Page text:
Dust off those spelling skills.
There are plenty of Southerners out there obsessed with grammar, still more who get anxious when semi-colons are deployed inappropriately, and even more who appreciate words spelled correctly. (For the latter, don’t we all?) That’s to say some of us can’t help but offer up a correction when someone mixes up their “I”s and “E”s when they arrive after “C”s. Some words require study; others are deeply ingrained. But there’s one place that’s sure to offer up words that will stump even the most seasoned spellers among us. That’s The Scripps National Spelling Bee. Take a spin through the last 12 years of winning spelling bee words and test your knowledge. (We’ve also included definitions for these tricky terms, because these are not words we hear every day.)
2006 — Ursprache
(noun) Ur·spra·che — a parent language, one hypothetically reconstructed from later languages, such as Proto-Germanic
From German: "ur," meaning "original," and "sprache," meaning "speech"
2007 — serrefine
(noun) serre·fine — a small forceps (medical clamp) for clamping a blood vessel during surgery
2008 — guerdon
(noun) guer·don — reward, recompense
Dates to 14th century Chaucer ("The Romaunt of the Rose"), and later used by Shakespeare
2009 — Laodicean
(adjective) La·od·i·ce·an — lukewarm, indifferent, or halfhearted in regards to religion or politics
Dates to "The Book of Revelation" (3:15-16), in which the Church of Laodicea is described as being "lukewarm" or irresolute in devotion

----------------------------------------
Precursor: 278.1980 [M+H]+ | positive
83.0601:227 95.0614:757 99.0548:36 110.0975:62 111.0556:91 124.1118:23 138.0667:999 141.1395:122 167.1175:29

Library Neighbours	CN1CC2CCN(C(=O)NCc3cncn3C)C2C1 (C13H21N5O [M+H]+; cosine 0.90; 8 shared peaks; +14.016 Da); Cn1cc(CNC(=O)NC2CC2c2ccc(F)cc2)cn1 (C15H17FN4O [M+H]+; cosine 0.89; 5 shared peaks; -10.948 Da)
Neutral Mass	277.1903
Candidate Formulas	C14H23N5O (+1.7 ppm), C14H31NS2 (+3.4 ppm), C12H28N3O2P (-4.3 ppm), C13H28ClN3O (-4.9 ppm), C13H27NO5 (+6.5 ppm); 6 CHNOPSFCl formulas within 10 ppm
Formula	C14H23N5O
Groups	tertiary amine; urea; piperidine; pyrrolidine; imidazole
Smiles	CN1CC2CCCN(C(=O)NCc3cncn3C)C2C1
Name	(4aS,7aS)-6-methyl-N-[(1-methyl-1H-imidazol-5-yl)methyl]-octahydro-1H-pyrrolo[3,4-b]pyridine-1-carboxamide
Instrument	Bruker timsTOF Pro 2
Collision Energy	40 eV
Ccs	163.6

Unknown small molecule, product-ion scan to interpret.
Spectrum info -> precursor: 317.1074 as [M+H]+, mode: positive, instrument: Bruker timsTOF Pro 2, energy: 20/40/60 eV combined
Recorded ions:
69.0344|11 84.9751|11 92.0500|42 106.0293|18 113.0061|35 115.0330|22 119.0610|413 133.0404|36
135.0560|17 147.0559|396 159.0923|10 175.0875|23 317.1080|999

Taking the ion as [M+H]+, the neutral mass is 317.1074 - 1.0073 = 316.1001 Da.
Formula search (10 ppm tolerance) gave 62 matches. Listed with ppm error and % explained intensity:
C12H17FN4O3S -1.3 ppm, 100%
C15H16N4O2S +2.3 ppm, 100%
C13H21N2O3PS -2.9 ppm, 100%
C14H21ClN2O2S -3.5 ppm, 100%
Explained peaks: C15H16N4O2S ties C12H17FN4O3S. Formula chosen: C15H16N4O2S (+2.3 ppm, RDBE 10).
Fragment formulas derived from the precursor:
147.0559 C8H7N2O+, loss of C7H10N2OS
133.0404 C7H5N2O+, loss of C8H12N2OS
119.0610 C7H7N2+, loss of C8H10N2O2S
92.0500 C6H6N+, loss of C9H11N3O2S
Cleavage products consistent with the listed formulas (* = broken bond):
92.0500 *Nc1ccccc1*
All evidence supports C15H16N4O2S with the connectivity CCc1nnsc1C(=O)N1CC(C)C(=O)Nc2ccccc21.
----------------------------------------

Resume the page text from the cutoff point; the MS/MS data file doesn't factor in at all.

2010 — stromuhr
(noun) strom·uhr — a rheometer (an instrument for the measuring flow of viscous substances) that measures the amount and speed of blood flow through an artery
2011 — cymotrichous
(adjective) cy·mot·ri·chous — characterized by having wavy hair
From Ancient Greek: "kuma," meaning "wave," and "trikh," meaning "hair"
2012 — guetapens
(noun) guet·a·pens — ambush, snare, trap
From Middle French "de guet apens," meaning "with premeditation"
2013 — knaidel
(noun) knai·del — matzo ball
From Yiddish "kneydel," and from Middle High German "knödel"
2014 — feuilleton, stichomythia
(noun) feuil·le·ton — a section of a European newspaper presenting material designed to entertain the general reader
Originated in French newspapers as a supplement including information on popular themes in the arts, literature, or fashion
(noun) sticho·myth·ia — actors’ dialogue delivered in alternating lines that simulates dispute or conflict (as in Greek drama), which often uses and twists the words of the lines that came before
From Greek: "stichos," meaning "row," "line," or "verse," and "mythos," meaning "speech" or "myth"
2015 — scherenschnitte, nunatak
(noun) sche·ren·schnit·te — the art of cutting paper into decorative designs
From German: "scherenschnitt," meaning "scissors cut"
(noun) nun·a·tak — a hill or mountain completely surrounded by glacial ice
From Inuit: "nunataq"
2016 — Feldenkrais, gesellschaft
(medical trademark) Fel·den·krais — used to indicate a system or method of aided bodily movements, the exercises of which attempt to lessen tension and increase mind-body awareness
(noun) ge·sell·schaft — a social relationship characterized by impersonal ties, contracted associations, or duty to a person or group
2017 — marocain
(noun) mar·o·cain — a ribbed crepe fabric used in women's clothing
From French: "crepe marocain," meaning "Moroccan crepe"
WATCH: Southern Places You're Probably Mispronouncing
Would these words have stumped you? Memorize them and bust them out at your next get-together…spelling skills are the ultimate party trick, after all.